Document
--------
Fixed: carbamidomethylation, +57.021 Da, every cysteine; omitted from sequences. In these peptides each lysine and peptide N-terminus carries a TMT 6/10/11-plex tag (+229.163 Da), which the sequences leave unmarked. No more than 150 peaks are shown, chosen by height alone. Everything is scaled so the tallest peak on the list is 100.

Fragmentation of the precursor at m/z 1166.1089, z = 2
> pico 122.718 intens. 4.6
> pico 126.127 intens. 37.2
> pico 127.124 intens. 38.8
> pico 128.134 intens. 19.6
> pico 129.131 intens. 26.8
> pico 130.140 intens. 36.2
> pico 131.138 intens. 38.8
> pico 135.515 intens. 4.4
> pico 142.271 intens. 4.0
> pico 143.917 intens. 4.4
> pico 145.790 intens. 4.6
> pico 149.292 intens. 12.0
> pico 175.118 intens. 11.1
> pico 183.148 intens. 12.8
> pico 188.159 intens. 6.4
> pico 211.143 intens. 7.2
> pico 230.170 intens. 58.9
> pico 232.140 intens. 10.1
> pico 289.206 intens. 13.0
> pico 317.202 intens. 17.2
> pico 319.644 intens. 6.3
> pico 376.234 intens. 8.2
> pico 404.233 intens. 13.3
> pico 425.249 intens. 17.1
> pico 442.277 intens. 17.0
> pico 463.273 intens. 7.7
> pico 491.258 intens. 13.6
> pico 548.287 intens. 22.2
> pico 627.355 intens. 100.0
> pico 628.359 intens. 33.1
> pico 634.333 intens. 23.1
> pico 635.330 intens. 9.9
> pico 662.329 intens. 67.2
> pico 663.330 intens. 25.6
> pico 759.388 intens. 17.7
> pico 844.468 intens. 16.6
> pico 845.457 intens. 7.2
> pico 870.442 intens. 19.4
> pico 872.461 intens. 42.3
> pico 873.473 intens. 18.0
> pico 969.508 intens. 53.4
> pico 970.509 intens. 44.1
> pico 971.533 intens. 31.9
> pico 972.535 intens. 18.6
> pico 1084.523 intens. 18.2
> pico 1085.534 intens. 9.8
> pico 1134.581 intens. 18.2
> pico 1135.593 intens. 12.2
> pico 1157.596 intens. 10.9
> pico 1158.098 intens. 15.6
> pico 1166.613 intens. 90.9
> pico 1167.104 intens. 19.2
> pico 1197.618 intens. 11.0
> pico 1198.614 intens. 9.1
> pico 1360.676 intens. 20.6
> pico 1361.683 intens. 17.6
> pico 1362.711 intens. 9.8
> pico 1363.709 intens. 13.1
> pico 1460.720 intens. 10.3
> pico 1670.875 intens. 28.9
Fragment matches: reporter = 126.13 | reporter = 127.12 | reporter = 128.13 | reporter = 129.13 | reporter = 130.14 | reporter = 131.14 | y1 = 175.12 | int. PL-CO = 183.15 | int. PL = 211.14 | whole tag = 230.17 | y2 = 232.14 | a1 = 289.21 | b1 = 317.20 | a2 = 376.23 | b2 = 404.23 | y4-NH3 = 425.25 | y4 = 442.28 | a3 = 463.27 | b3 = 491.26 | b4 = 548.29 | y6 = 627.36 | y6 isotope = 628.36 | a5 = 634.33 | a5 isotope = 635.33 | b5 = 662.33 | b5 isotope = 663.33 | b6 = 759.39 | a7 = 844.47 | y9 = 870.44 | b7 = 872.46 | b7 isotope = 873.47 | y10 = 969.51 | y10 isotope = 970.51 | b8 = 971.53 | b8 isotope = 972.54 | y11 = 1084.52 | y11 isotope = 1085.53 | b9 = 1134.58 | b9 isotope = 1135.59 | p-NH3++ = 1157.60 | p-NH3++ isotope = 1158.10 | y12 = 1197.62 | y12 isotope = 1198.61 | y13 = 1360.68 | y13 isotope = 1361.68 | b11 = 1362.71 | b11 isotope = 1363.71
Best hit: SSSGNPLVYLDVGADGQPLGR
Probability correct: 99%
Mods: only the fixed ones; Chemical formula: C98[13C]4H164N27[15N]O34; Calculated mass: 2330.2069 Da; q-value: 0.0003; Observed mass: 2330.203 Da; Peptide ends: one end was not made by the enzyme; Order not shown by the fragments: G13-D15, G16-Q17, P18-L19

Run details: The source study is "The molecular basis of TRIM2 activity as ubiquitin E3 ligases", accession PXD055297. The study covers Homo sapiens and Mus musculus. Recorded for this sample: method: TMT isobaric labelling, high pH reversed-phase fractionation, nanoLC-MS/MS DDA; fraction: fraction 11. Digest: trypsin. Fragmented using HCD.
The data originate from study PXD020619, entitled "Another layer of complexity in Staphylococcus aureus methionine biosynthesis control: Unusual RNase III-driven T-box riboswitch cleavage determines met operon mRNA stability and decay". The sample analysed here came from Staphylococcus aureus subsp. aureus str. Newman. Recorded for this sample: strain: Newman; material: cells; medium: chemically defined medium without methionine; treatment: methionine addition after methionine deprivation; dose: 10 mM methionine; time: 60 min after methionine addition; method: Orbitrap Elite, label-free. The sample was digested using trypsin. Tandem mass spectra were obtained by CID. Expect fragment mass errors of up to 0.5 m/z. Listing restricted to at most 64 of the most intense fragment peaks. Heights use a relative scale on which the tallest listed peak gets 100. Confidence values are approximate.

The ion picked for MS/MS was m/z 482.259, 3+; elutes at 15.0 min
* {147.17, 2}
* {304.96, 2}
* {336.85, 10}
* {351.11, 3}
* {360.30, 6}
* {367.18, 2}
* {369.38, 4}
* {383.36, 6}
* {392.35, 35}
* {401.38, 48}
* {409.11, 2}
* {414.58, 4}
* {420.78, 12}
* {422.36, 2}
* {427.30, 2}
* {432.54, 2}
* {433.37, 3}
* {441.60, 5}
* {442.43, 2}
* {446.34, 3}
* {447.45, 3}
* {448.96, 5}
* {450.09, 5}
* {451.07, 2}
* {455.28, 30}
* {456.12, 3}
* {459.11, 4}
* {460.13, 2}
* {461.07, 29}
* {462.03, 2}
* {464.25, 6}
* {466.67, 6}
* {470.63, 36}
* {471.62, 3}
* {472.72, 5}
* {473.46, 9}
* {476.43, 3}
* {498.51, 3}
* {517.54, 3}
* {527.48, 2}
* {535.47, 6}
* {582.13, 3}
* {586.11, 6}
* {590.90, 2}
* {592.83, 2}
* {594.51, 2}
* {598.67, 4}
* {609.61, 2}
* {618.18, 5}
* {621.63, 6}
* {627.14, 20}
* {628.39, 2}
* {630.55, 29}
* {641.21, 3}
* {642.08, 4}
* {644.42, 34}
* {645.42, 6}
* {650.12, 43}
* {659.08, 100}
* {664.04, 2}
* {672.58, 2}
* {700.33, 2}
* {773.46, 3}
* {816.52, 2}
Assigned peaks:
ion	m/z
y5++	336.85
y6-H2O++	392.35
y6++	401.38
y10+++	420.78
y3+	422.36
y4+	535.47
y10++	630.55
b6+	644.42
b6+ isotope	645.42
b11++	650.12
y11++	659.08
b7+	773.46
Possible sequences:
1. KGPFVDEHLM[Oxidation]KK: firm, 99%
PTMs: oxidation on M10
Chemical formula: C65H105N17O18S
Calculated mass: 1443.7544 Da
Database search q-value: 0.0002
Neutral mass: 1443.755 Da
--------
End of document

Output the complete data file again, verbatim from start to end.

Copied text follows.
Fixed: carbamidomethylation, +57.021 Da, every cysteine; omitted from sequences. In these peptides each lysine and peptide N-terminus carries a TMT 6/10/11-plex tag (+229.163 Da), which the sequences leave unmarked. No more than 150 peaks are shown, chosen by height alone. Everything is scaled so the tallest peak on the list is 100.

Fragmentation of the precursor at m/z 1166.1089, z = 2
> pico 122.718 intens. 4.6
> pico 126.127 intens. 37.2
> pico 127.124 intens. 38.8
> pico 128.134 intens. 19.6
> pico 129.131 intens. 26.8
> pico 130.140 intens. 36.2
> pico 131.138 intens. 38.8
> pico 135.515 intens. 4.4
> pico 142.271 intens. 4.0
> pico 143.917 intens. 4.4
> pico 145.790 intens. 4.6
> pico 149.292 intens. 12.0
> pico 175.118 intens. 11.1
> pico 183.148 intens. 12.8
> pico 188.159 intens. 6.4
> pico 211.143 intens. 7.2
> pico 230.170 intens. 58.9
> pico 232.140 intens. 10.1
> pico 289.206 intens. 13.0
> pico 317.202 intens. 17.2
> pico 319.644 intens. 6.3
> pico 376.234 intens. 8.2
> pico 404.233 intens. 13.3
> pico 425.249 intens. 17.1
> pico 442.277 intens. 17.0
> pico 463.273 intens. 7.7
> pico 491.258 intens. 13.6
> pico 548.287 intens. 22.2
> pico 627.355 intens. 100.0
> pico 628.359 intens. 33.1
> pico 634.333 intens. 23.1
> pico 635.330 intens. 9.9
> pico 662.329 intens. 67.2
> pico 663.330 intens. 25.6
> pico 759.388 intens. 17.7
> pico 844.468 intens. 16.6
> pico 845.457 intens. 7.2
> pico 870.442 intens. 19.4
> pico 872.461 intens. 42.3
> pico 873.473 intens. 18.0
> pico 969.508 intens. 53.4
> pico 970.509 intens. 44.1
> pico 971.533 intens. 31.9
> pico 972.535 intens. 18.6
> pico 1084.523 intens. 18.2
> pico 1085.534 intens. 9.8
> pico 1134.581 intens. 18.2
> pico 1135.593 intens. 12.2
> pico 1157.596 intens. 10.9
> pico 1158.098 intens. 15.6
> pico 1166.613 intens. 90.9
> pico 1167.104 intens. 19.2
> pico 1197.618 intens. 11.0
> pico 1198.614 intens. 9.1
> pico 1360.676 intens. 20.6
> pico 1361.683 intens. 17.6
> pico 1362.711 intens. 9.8
> pico 1363.709 intens. 13.1
> pico 1460.720 intens. 10.3
> pico 1670.875 intens. 28.9
Fragment matches: reporter = 126.13 | reporter = 127.12 | reporter = 128.13 | reporter = 129.13 | reporter = 130.14 | reporter = 131.14 | y1 = 175.12 | int. PL-CO = 183.15 | int. PL = 211.14 | whole tag = 230.17 | y2 = 232.14 | a1 = 289.21 | b1 = 317.20 | a2 = 376.23 | b2 = 404.23 | y4-NH3 = 425.25 | y4 = 442.28 | a3 = 463.27 | b3 = 491.26 | b4 = 548.29 | y6 = 627.36 | y6 isotope = 628.36 | a5 = 634.33 | a5 isotope = 635.33 | b5 = 662.33 | b5 isotope = 663.33 | b6 = 759.39 | a7 = 844.47 | y9 = 870.44 | b7 = 872.46 | b7 isotope = 873.47 | y10 = 969.51 | y10 isotope = 970.51 | b8 = 971.53 | b8 isotope = 972.54 | y11 = 1084.52 | y11 isotope = 1085.53 | b9 = 1134.58 | b9 isotope = 1135.59 | p-NH3++ = 1157.60 | p-NH3++ isotope = 1158.10 | y12 = 1197.62 | y12 isotope = 1198.61 | y13 = 1360.68 | y13 isotope = 1361.68 | b11 = 1362.71 | b11 isotope = 1363.71
Best hit: SSSGNPLVYLDVGADGQPLGR
Probability correct: 99%
Mods: only the fixed ones; Chemical formula: C98[13C]4H164N27[15N]O34; Calculated mass: 2330.2069 Da; q-value: 0.0003; Observed mass: 2330.203 Da; Peptide ends: one end was not made by the enzyme; Order not shown by the fragments: G13-D15, G16-Q17, P18-L19

Run details: The source study is "The molecular basis of TRIM2 activity as ubiquitin E3 ligases", accession PXD055297. The study covers Homo sapiens and Mus musculus. Recorded for this sample: method: TMT isobaric labelling, high pH reversed-phase fractionation, nanoLC-MS/MS DDA; fraction: fraction 11. Digest: trypsin. Fragmented using HCD.
The data originate from study PXD020619, entitled "Another layer of complexity in Staphylococcus aureus methionine biosynthesis control: Unusual RNase III-driven T-box riboswitch cleavage determines met operon mRNA stability and decay". The sample analysed here came from Staphylococcus aureus subsp. aureus str. Newman. Recorded for this sample: strain: Newman; material: cells; medium: chemically defined medium without methionine; treatment: methionine addition after methionine deprivation; dose: 10 mM methionine; time: 60 min after methionine addition; method: Orbitrap Elite, label-free. The sample was digested using trypsin. Tandem mass spectra were obtained by CID. Expect fragment mass errors of up to 0.5 m/z. Listing restricted to at most 64 of the most intense fragment peaks. Heights use a relative scale on which the tallest listed peak gets 100. Confidence values are approximate.

The ion picked for MS/MS was m/z 482.259, 3+; elutes at 15.0 min
* {147.17, 2}
* {304.96, 2}
* {336.85, 10}
* {351.11, 3}
* {360.30, 6}
* {367.18, 2}
* {369.38, 4}
* {383.36, 6}
* {392.35, 35}
* {401.38, 48}
* {409.11, 2}
* {414.58, 4}
* {420.78, 12}
* {422.36, 2}
* {427.30, 2}
* {432.54, 2}
* {433.37, 3}
* {441.60, 5}
* {442.43, 2}
* {446.34, 3}
* {447.45, 3}
* {448.96, 5}
* {450.09, 5}
* {451.07, 2}
* {455.28, 30}
* {456.12, 3}
* {459.11, 4}
* {460.13, 2}
* {461.07, 29}
* {462.03, 2}
* {464.25, 6}
* {466.67, 6}
* {470.63, 36}
* {471.62, 3}
* {472.72, 5}
* {473.46, 9}
* {476.43, 3}
* {498.51, 3}
* {517.54, 3}
* {527.48, 2}
* {535.47, 6}
* {582.13, 3}
* {586.11, 6}
* {590.90, 2}
* {592.83, 2}
* {594.51, 2}
* {598.67, 4}
* {609.61, 2}
* {618.18, 5}
* {621.63, 6}
* {627.14, 20}
* {628.39, 2}
* {630.55, 29}
* {641.21, 3}
* {642.08, 4}
* {644.42, 34}
* {645.42, 6}
* {650.12, 43}
* {659.08, 100}
* {664.04, 2}
* {672.58, 2}
* {700.33, 2}
* {773.46, 3}
* {816.52, 2}
Assigned peaks:
ion	m/z
y5++	336.85
y6-H2O++	392.35
y6++	401.38
y10+++	420.78
y3+	422.36
y4+	535.47
y10++	630.55
b6+	644.42
b6+ isotope	645.42
b11++	650.12
y11++	659.08
b7+	773.46
Possible sequences:
1. KGPFVDEHLM[Oxidation]KK: firm, 99%
PTMs: oxidation on M10
Chemical formula: C65H105N17O18S
Calculated mass: 1443.7544 Da
Database search q-value: 0.0002
Neutral mass: 1443.755 Da